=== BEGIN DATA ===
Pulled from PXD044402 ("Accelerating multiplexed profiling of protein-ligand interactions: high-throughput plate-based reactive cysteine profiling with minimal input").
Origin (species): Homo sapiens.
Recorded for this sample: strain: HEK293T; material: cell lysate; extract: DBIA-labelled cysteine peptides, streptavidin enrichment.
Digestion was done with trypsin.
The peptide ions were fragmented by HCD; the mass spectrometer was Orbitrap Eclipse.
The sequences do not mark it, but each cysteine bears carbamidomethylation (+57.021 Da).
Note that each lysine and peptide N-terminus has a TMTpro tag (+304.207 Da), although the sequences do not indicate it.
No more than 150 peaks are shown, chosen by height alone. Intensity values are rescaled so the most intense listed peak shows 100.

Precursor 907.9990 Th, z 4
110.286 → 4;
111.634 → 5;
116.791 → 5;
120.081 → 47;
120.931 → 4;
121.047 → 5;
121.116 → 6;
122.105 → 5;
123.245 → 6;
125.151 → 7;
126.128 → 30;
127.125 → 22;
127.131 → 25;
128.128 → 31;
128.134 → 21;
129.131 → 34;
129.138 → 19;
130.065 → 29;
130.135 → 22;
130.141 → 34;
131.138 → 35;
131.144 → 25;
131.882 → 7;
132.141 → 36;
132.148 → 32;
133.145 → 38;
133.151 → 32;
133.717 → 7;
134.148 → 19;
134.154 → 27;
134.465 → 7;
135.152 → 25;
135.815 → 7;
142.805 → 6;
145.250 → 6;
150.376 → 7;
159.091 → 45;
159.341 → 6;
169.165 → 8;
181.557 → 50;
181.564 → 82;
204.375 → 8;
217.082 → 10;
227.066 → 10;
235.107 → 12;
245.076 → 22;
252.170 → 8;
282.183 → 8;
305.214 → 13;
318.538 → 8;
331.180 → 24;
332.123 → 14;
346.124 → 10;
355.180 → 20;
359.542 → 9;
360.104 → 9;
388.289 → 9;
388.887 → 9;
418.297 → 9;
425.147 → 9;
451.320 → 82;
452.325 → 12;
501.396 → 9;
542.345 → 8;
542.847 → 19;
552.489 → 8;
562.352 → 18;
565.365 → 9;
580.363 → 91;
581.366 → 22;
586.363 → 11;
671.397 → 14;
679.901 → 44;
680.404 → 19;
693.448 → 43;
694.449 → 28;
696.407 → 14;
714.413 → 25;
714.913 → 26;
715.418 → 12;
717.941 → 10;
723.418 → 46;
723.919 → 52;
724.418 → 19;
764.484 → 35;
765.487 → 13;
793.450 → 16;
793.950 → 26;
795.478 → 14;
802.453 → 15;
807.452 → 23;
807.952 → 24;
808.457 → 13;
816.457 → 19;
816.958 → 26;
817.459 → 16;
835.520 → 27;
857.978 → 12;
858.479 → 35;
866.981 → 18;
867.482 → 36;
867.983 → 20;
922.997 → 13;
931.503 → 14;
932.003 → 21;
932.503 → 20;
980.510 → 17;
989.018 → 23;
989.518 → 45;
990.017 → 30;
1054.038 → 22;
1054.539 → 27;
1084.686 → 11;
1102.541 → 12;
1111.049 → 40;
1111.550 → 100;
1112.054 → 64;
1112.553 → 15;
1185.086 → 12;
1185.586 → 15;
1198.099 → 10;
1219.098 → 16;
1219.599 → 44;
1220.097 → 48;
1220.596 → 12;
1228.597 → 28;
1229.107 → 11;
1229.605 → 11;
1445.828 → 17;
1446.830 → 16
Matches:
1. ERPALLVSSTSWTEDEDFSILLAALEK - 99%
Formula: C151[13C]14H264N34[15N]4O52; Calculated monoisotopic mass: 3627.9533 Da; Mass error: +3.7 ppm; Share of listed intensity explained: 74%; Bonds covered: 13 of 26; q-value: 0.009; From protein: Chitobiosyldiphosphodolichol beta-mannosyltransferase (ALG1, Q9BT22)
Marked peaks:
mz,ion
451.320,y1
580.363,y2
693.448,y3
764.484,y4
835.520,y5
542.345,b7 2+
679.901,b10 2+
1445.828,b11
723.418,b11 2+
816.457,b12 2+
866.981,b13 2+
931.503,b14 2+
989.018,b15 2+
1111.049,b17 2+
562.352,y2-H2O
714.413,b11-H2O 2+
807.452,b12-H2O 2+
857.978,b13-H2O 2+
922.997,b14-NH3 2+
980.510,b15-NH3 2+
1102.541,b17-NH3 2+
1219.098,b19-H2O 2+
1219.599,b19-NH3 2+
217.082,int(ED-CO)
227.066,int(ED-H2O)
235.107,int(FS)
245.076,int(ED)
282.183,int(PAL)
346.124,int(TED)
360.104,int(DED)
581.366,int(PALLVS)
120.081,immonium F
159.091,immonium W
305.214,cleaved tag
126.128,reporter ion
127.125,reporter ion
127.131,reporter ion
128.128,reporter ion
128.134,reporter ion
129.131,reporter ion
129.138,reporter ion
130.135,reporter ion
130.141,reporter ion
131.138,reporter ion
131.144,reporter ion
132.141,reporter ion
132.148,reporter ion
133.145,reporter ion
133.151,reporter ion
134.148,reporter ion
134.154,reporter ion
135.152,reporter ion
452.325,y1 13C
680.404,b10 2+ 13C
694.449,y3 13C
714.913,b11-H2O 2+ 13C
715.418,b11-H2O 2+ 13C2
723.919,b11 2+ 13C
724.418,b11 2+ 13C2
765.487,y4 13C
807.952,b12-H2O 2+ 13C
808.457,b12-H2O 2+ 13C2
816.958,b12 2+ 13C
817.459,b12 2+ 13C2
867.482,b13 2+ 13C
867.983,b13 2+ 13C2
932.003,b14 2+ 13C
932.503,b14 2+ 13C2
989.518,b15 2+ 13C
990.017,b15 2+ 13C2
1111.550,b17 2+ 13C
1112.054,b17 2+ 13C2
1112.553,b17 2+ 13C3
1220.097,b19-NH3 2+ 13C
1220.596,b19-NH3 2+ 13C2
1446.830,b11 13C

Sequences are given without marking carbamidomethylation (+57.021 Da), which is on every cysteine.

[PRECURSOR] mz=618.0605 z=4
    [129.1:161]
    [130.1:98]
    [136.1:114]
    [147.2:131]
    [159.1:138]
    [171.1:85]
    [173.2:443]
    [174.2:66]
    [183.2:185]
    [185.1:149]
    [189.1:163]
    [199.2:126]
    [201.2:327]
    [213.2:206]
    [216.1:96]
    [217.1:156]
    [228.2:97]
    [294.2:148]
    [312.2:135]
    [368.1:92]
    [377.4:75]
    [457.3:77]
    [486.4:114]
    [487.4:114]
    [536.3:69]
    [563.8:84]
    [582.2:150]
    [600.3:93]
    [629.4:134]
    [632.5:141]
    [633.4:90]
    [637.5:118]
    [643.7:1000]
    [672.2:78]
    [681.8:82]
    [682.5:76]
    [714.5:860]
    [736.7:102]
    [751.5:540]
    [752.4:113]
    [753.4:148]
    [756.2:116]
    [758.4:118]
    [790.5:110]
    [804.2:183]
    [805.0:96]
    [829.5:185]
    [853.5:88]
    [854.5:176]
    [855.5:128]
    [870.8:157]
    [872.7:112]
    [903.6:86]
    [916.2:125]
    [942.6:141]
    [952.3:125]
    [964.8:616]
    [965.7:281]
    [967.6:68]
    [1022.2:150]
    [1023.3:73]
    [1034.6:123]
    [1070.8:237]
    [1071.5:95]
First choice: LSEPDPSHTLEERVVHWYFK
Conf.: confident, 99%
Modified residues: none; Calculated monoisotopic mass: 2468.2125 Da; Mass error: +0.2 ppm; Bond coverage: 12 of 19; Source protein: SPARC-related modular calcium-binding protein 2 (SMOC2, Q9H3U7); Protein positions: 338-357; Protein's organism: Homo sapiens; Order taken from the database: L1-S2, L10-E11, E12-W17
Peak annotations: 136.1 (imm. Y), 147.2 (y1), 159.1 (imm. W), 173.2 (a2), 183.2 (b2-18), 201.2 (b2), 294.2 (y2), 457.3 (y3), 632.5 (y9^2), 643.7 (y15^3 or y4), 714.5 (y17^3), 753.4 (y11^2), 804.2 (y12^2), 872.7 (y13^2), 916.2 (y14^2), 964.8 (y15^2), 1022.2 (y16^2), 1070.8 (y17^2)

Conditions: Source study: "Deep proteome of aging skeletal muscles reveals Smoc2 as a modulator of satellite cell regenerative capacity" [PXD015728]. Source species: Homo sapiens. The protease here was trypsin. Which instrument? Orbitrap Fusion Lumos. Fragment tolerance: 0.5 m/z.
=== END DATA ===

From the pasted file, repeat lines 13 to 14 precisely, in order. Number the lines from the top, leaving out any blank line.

120.081 → 47;
120.931 → 4;